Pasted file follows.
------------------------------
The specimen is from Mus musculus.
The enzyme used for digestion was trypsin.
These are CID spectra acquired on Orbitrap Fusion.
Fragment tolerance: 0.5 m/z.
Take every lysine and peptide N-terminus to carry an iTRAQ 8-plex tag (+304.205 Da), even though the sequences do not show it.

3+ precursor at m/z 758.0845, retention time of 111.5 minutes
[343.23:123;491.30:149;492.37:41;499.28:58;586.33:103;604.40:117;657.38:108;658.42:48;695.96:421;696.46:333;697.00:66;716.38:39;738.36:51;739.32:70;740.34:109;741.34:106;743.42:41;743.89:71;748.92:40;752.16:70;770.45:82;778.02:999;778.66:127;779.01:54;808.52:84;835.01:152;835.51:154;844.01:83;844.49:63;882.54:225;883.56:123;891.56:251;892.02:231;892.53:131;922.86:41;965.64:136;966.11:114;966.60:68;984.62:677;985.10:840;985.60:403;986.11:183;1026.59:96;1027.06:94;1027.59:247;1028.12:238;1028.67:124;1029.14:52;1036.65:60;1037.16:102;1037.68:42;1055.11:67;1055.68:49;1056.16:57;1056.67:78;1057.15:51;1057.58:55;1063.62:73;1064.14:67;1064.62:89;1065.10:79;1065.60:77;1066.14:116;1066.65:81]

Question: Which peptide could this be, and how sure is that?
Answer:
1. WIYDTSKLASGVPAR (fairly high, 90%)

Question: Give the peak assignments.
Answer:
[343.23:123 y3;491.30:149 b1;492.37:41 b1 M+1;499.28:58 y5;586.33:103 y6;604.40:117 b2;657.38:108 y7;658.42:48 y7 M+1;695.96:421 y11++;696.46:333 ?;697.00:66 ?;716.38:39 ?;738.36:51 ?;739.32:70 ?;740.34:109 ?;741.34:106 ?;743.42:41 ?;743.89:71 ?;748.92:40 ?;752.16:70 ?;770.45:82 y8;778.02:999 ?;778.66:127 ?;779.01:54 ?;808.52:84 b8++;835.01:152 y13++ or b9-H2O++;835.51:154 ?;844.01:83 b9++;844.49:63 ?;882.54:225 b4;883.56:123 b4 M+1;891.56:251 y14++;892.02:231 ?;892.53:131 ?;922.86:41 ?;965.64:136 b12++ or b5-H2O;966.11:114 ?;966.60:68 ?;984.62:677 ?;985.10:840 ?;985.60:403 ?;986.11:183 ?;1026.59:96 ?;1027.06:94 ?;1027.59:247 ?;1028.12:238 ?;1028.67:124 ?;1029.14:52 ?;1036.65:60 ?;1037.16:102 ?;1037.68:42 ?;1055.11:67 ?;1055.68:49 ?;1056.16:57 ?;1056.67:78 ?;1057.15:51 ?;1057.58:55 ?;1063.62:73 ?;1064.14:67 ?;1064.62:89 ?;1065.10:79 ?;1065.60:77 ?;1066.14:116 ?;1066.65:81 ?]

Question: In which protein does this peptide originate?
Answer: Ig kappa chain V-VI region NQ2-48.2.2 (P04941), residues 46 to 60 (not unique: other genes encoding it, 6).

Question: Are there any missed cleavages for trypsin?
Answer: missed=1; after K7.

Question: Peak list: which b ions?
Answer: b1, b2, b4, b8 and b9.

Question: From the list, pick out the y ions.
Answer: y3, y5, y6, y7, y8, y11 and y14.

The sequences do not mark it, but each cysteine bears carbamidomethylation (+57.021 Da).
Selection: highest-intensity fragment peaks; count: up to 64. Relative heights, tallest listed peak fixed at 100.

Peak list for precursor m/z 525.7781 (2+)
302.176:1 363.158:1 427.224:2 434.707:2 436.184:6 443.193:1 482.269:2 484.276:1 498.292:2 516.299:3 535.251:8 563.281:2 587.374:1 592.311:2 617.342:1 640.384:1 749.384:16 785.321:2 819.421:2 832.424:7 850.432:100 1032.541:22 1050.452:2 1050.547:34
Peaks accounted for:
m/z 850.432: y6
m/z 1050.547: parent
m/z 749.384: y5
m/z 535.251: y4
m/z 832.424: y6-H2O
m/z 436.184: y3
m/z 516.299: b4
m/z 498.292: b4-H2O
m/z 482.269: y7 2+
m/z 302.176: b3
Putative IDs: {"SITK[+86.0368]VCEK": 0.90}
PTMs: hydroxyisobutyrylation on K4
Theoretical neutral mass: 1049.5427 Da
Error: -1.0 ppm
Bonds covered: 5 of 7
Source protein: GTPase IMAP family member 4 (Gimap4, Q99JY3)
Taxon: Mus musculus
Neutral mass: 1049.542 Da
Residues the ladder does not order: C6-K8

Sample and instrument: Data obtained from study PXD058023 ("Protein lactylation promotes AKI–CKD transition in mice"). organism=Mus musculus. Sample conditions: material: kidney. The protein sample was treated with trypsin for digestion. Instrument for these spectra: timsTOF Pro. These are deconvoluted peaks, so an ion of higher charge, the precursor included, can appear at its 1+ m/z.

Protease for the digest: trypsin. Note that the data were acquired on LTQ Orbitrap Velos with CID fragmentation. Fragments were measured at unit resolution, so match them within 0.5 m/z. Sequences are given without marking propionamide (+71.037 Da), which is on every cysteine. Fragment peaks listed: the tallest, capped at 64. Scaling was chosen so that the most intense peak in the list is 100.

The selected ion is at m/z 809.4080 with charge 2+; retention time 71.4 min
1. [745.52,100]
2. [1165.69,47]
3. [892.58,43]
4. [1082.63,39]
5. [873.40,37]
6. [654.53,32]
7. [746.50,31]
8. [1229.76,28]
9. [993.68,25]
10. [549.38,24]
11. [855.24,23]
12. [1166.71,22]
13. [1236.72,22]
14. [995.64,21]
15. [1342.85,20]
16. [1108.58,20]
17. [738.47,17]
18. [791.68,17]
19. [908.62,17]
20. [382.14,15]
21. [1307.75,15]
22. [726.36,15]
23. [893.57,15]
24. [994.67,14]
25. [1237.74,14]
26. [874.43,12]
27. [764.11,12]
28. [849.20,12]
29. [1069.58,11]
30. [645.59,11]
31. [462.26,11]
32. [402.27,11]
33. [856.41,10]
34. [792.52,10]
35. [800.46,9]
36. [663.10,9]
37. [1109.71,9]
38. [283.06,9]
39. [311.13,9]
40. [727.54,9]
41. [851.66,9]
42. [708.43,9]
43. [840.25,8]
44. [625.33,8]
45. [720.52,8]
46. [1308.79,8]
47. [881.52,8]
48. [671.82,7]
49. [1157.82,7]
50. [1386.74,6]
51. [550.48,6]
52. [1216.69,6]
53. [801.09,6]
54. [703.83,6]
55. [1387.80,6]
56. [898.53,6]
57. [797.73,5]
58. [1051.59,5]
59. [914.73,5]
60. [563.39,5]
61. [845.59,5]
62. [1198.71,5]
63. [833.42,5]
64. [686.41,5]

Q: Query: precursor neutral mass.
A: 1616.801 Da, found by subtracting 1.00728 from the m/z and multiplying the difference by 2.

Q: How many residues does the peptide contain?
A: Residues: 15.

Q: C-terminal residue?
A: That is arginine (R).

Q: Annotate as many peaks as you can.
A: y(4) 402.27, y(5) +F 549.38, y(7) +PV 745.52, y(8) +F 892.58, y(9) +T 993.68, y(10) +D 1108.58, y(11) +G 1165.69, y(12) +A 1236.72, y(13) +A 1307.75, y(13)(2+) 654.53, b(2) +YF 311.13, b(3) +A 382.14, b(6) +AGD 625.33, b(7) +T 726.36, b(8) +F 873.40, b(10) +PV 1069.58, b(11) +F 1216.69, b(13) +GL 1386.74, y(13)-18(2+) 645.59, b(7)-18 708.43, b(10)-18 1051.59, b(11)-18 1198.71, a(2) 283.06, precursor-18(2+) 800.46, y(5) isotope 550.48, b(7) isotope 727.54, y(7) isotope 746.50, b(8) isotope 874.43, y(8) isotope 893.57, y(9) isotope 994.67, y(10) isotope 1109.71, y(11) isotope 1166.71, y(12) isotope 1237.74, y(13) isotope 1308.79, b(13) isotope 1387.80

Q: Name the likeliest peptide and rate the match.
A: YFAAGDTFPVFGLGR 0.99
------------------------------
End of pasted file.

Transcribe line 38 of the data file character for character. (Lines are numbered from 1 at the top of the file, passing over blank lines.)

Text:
PTMs: hydroxyisobutyrylation on K4